And if and executive is kidnapped, Control Risks takes over everything, from efforts to find the victim to ransom negotiations. And whatever Control Risks says, goes. While Control Risks Ltd. officials would not talk to the Washington Post on the record, several sources connected with the company both directly and otherwise agreed to be interviewed off the record, and were able to describe the workings of a growing, yet mysterious business.

In fact, the terrorism/kidnap prevention insurance business, which began at Lloyds after the Lindbergh kidnapping in 1932 and blossomed after the Peugeot kidnapping in Paris some 20 years ago, now generates $50 million to $60 million in annual premiums, according to sources at Lloyds, whose under-writers handle virtually all such business placed by brokers such as Hogg Robinson.

It is difficult to come up with a more exact figure on such business because one of the conditions a company must adhere to when it buys kidnap insurance for its executives is an agreement not to tell anyone that it has the policy. "We don't want terrorists to know who is insured for obvious reasons," a source involved in the business says. "Wouldn't you go after someone who is insured? It's a guaranteed payoff." All kidnap policy slips are kept out of public view in a locked safe at Lloyds.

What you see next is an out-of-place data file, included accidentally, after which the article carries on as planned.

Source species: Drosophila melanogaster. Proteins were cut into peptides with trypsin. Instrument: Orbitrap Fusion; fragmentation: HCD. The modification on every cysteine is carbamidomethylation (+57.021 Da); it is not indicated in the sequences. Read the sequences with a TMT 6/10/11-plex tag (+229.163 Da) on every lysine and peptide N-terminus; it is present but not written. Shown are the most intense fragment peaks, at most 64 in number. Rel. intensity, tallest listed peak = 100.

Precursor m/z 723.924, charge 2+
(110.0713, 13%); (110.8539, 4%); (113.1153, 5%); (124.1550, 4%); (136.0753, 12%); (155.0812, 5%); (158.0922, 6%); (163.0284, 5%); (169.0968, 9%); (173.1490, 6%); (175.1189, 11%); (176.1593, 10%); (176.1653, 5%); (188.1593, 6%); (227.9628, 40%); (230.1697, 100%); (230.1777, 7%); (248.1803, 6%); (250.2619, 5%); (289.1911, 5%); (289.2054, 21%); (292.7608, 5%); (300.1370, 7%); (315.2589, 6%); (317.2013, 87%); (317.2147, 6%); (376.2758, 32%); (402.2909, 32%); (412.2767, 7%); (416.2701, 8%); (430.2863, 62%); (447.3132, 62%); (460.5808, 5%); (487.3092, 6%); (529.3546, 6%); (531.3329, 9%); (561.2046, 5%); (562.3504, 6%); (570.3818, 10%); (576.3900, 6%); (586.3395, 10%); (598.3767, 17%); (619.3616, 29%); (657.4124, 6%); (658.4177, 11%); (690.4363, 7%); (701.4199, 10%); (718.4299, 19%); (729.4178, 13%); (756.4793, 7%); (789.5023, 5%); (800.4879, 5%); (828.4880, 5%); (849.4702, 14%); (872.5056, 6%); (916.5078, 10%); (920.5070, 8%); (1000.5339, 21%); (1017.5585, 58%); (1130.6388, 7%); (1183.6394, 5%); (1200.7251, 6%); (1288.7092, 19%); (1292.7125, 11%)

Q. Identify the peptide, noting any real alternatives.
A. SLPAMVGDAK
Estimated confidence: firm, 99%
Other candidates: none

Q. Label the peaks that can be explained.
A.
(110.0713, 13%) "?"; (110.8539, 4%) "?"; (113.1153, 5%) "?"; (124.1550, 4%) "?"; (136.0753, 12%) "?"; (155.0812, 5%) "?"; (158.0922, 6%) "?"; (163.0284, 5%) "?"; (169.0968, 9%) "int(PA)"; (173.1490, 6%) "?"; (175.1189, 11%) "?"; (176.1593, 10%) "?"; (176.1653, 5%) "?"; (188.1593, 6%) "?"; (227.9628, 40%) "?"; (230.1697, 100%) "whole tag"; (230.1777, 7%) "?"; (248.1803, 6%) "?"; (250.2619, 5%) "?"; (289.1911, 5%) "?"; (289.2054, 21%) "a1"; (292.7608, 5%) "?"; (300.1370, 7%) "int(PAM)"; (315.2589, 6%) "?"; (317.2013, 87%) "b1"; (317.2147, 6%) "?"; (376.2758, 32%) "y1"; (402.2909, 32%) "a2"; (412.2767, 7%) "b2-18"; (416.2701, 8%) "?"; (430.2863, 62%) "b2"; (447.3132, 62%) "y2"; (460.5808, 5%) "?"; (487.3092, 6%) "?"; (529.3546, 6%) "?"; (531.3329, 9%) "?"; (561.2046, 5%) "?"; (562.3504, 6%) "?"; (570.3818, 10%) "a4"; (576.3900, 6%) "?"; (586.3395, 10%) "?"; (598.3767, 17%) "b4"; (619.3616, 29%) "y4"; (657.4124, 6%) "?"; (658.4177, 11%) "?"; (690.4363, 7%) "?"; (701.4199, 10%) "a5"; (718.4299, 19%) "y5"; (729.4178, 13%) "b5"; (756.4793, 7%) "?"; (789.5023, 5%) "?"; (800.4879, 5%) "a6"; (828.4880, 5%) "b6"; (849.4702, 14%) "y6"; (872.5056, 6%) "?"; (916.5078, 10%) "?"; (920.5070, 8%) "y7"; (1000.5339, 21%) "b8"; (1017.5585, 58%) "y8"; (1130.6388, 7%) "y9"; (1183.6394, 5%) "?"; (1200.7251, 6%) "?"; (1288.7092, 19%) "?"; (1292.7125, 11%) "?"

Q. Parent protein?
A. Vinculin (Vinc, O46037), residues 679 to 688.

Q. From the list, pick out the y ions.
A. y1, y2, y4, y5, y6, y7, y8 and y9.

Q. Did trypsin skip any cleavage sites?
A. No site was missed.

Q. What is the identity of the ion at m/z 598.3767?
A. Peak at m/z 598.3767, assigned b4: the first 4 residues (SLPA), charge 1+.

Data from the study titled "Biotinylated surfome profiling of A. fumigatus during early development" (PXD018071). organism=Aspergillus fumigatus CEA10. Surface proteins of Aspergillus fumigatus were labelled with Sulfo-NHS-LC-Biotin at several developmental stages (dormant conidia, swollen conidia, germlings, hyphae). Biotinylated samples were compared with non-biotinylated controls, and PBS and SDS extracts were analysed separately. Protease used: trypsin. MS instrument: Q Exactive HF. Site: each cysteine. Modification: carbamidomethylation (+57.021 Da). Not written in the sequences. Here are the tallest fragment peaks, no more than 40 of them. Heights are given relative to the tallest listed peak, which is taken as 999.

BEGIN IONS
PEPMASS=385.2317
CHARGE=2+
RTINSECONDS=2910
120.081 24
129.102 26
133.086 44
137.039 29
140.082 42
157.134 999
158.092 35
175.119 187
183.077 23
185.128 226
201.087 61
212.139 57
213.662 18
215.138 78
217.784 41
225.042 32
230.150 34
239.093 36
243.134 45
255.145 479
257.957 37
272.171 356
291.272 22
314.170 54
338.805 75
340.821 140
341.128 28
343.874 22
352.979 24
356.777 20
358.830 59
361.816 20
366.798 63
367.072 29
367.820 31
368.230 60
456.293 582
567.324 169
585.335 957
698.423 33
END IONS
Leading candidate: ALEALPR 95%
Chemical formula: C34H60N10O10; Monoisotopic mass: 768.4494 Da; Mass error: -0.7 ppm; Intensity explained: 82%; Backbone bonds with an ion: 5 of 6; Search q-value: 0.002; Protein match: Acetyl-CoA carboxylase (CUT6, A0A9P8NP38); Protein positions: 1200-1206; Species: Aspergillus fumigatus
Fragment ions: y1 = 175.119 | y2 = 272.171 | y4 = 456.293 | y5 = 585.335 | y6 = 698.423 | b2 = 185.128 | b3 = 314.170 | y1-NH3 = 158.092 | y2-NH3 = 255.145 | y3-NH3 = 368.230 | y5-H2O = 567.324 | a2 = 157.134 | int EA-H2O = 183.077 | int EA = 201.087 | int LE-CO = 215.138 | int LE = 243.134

Insurers at Lloyds say the contract that is signed for kidnap insurance is "airtight. It mandates that the firm operate always within the law, cooperate with the police, and that nothing must happen to encourage this kind of crime." Estimated costs for kidnap policies range from $30,000 to $150,000 a year. One huge multinational corporation is said to be paying $400,000 a year for comprehensive worldwide coverage. And for its own insurance, Lloyds has Control Risks.

Many countries have laws forbidding kidnap insurance, while others forbid ransom payments because they fear such payments encourage more kidnappings.

In the Curtis case, however, Control Risks decided to pay the $450,000 to kidnappers in Colombia despite the local law banning such payments. For that effort, two Control Risks'operatives found themselves in South American jails for six weeks.